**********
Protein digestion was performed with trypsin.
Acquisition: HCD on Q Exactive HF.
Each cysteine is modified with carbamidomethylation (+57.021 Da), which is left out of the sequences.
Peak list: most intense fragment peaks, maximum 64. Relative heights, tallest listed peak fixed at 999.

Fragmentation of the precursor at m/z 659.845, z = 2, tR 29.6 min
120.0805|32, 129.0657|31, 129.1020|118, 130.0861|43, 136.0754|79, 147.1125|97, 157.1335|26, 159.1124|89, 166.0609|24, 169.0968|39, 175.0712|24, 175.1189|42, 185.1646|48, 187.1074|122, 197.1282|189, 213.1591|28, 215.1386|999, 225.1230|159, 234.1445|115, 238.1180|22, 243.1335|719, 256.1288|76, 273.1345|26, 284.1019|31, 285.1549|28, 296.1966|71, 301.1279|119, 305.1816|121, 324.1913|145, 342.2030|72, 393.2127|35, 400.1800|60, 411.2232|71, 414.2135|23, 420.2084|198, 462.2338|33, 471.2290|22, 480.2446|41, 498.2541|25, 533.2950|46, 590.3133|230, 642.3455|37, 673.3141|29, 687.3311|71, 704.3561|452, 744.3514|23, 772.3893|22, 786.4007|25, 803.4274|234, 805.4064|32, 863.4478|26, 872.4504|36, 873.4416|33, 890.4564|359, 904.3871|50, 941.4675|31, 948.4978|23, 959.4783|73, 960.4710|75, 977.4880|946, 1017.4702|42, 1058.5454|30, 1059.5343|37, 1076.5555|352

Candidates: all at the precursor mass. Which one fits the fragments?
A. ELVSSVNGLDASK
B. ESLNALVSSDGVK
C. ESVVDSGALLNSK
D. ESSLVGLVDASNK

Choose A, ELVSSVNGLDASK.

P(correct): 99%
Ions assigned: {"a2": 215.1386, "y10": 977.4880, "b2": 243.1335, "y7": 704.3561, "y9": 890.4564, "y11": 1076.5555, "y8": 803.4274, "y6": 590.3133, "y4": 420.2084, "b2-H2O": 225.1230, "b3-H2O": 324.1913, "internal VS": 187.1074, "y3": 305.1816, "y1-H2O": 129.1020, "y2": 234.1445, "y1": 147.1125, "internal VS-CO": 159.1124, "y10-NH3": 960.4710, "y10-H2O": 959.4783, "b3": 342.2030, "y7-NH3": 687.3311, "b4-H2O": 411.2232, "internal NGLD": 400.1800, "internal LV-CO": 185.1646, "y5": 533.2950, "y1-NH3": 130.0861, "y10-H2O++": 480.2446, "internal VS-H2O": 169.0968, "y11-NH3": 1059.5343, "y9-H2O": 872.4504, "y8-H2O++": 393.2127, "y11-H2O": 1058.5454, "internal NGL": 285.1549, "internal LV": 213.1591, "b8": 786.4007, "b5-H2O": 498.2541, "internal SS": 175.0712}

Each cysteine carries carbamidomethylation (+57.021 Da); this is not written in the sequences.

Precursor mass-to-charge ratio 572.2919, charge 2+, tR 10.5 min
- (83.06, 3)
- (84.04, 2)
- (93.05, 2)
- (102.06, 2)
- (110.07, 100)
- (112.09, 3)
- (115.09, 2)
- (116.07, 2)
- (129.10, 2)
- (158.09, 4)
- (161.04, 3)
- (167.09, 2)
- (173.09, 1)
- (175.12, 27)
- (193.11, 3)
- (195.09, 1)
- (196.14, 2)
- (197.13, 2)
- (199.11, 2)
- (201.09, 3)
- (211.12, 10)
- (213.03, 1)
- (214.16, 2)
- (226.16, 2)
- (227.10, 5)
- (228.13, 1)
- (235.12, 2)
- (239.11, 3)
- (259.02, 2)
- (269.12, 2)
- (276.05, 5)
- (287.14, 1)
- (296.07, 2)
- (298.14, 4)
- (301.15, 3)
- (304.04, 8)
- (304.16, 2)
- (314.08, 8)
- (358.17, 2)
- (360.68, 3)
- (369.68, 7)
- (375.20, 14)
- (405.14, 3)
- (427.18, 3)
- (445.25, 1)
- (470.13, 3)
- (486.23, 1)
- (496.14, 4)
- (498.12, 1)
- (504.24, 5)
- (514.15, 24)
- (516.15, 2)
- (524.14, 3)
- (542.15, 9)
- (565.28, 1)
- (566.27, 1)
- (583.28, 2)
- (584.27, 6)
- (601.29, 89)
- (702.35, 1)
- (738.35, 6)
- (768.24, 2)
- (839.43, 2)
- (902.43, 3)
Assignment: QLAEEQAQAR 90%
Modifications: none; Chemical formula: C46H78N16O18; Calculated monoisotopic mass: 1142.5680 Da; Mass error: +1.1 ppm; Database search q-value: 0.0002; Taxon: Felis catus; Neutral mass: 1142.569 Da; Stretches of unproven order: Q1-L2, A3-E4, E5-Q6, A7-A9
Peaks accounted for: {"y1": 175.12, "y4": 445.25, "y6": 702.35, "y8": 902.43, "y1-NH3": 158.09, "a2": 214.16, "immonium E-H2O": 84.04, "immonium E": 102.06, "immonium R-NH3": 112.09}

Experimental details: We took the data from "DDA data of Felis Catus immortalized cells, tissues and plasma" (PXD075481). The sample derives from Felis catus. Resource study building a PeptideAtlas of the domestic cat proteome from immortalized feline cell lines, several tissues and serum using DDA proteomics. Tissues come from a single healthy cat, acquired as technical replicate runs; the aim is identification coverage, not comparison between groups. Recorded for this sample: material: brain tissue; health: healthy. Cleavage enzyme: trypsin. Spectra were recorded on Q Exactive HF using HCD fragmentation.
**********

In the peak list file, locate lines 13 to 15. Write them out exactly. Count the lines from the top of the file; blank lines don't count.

P(correct): 99%
Ions assigned: {"a2": 215.1386, "y10": 977.4880, "b2": 243.1335, "y7": 704.3561, "y9": 890.4564, "y11": 1076.5555, "y8": 803.4274, "y6": 590.3133, "y4": 420.2084, "b2-H2O": 225.1230, "b3-H2O": 324.1913, "internal VS": 187.1074, "y3": 305.1816, "y1-H2O": 129.1020, "y2": 234.1445, "y1": 147.1125, "internal VS-CO": 159.1124, "y10-NH3": 960.4710, "y10-H2O": 959.4783, "b3": 342.2030, "y7-NH3": 687.3311, "b4-H2O": 411.2232, "internal NGLD": 400.1800, "internal LV-CO": 185.1646, "y5": 533.2950, "y1-NH3": 130.0861, "y10-H2O++": 480.2446, "internal VS-H2O": 169.0968, "y11-NH3": 1059.5343, "y9-H2O": 872.4504, "y8-H2O++": 393.2127, "y11-H2O": 1058.5454, "internal NGL": 285.1549, "internal LV": 213.1591, "b8": 786.4007, "b5-H2O": 498.2541, "internal SS": 175.0712}

Each cysteine carries carbamidomethylation (+57.021 Da); this is not written in the sequences.